Nicola Sturgeon has insisted Humza Yousaf will still be in a job next year despite admitting Scotland’s hospitals are close to capacity in the face of crippling pressures.
The First Minister has consistently rejected calls to sack her health secretary despite growing calls for his resignation against the backdrop of “unprecedented challenges”.
Sturgeon, who served in the role between 2007 and 2012, said Yousaf was “doing a good job,” adding the current incumbent was facing “far greater pressure than [she] ever did”.
However, she admitted current pressures on the health service were “more difficult than any winter since it was first established”.
Yousaf, who appeared at a press briefing alongside Sturgeon and deputy chief medical officer, Graham Ellis, is expected to update the Scottish Parliament on the new measures in a statement on Tuesday.
The FM said hospitals across Scotland surpassed 95% capacity on January 4, compared to pre-pandemic levels of 87%, while around 1,700 people are awaiting discharge.
But she added the figures were not “a Scottish phenomenon,” and pointed out Yousaf was the “only health secretary in the UK to avoid industrial actions”.
“This is not just happening in Scotland, this is a phenomenon across much of the world right now,” Sturgeon told STV News.
“He [Yousaf] is doing a good job. I did the job as health secretary for the best part of six years in much easier times than we are living through right now. I know how tough a job that is, I know how difficult it is day in and day out. I think Humza faces much greater pressures than I did.
“I think in these circumstances, he is doing a good job.”
Sturgeon added “immediate extra funding” will be provided to health and social care partnerships to support the booking of additional care home beds for patients to be discharged to while they await an appropriate care package.
The FM said there had been a decline in delayed discharge over recent weeks, despite the “accumulating” pressures on the service, but acknowledged more had to be done to ensure patients were able to leave hospital quickly and safely.
Additional staff for the NHS 24 service is also set to increase in the coming weeks after workforce numbers were increased prior to the festive period to reduce the need for hospital visits.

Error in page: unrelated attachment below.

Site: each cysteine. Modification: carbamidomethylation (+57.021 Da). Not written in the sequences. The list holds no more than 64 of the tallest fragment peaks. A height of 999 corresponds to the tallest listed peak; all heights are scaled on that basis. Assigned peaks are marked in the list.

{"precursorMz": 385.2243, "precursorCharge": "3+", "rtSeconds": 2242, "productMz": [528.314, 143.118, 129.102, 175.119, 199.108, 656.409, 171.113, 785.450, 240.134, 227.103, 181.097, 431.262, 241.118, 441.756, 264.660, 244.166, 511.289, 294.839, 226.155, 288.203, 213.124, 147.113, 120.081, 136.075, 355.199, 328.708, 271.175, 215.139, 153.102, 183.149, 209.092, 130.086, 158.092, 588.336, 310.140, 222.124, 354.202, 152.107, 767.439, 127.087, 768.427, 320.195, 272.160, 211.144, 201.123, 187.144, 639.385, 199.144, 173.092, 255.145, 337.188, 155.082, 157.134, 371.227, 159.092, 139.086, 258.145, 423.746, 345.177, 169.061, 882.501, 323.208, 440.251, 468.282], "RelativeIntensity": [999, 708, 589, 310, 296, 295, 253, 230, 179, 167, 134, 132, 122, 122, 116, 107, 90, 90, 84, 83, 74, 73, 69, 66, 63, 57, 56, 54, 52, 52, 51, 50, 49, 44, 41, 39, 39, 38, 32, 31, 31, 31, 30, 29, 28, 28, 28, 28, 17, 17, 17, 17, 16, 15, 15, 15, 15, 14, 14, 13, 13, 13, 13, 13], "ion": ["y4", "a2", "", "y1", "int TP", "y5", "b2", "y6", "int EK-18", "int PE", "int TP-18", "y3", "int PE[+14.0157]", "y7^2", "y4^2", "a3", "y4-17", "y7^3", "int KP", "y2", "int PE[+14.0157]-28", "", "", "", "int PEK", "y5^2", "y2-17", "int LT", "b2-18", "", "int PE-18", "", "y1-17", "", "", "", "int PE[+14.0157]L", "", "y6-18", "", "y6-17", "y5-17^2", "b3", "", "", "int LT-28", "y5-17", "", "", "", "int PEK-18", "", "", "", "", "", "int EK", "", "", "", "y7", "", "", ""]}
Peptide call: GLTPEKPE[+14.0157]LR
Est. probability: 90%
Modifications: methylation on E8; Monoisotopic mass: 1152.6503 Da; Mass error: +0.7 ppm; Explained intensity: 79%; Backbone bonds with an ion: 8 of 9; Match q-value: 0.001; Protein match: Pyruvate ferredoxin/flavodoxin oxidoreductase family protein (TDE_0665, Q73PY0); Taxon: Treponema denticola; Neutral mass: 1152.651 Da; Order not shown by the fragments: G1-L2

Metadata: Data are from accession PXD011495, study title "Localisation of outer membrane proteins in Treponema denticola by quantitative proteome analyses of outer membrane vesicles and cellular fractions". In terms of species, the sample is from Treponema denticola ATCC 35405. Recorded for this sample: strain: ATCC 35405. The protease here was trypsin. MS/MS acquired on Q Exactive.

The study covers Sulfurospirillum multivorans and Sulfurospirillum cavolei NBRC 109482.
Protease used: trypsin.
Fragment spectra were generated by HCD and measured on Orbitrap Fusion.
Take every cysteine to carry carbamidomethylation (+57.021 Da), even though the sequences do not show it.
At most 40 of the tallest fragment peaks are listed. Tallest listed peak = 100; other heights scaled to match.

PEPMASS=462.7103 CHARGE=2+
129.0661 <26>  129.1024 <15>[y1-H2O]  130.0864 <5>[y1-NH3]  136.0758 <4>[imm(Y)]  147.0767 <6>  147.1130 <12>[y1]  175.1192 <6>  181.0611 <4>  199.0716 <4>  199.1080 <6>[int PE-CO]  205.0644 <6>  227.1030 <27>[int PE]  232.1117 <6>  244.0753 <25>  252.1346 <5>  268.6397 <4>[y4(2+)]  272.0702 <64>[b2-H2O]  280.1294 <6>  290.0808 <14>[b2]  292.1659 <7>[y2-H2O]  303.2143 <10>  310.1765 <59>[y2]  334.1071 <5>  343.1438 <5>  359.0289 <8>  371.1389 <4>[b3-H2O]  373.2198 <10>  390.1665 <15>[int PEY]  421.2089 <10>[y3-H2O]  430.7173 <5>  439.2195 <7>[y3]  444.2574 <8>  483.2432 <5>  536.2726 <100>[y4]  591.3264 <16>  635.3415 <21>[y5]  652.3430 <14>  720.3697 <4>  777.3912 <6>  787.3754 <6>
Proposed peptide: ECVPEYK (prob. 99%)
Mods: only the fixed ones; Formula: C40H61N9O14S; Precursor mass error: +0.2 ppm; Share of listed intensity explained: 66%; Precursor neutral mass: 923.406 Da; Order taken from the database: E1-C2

The Scottish Government is also working with health boards to assess initiatives such as extending GP opening hours to Saturdays, as announced by NHS Lanarkshire last week.
Both the Scottish Conservatives and Scottish Labour have called on Yousaf to stand down in recent weeks.
Dr Sandesh Gulhane, the Tory health spokesman, said the health secretary and the FM had been “in denial” about the challenges facing healthcare services.
But Sturgeon remained adamant that she retained faith in Yousaf, arguing that “laughing faces” which appeared under a Twitter video showing her support were not to be taken seriously.
“We shouldn’t pay too much attention to Twitter,” she said when quizzed on the reaction.
“Humza Yousaf is the only health minister in the UK, so far, to avoid industrial actions, and strikes in the NHS.
“The A&E departments in Scotland, albeit under severe challenges, are performing better than those in England, Wales and Northern Ireland, so in many respects the efforts that my health secretary is making day in and day out is not managing to make all of these challenges disappear but is managing these challenges in an extremely good way and I continue to support him in doing that.
“These are unprecedented times for society and for the NHS. We’ve taken tough decisions in our budget for the next year to ask people who can afford it to pay a bit more tax to increase investment in the NHS by a further £1bn.
“We continue with record investment and record staffing numbers.”
She added: “We have lived for the last three years through a global pandemic. Each of the last three winters because of the pandemic has been increasingly difficult. I think most people will not find it difficult to understand why that was said and a year on, with two waves of Covid, flu pressures, respiratory virus pressures on top of that.”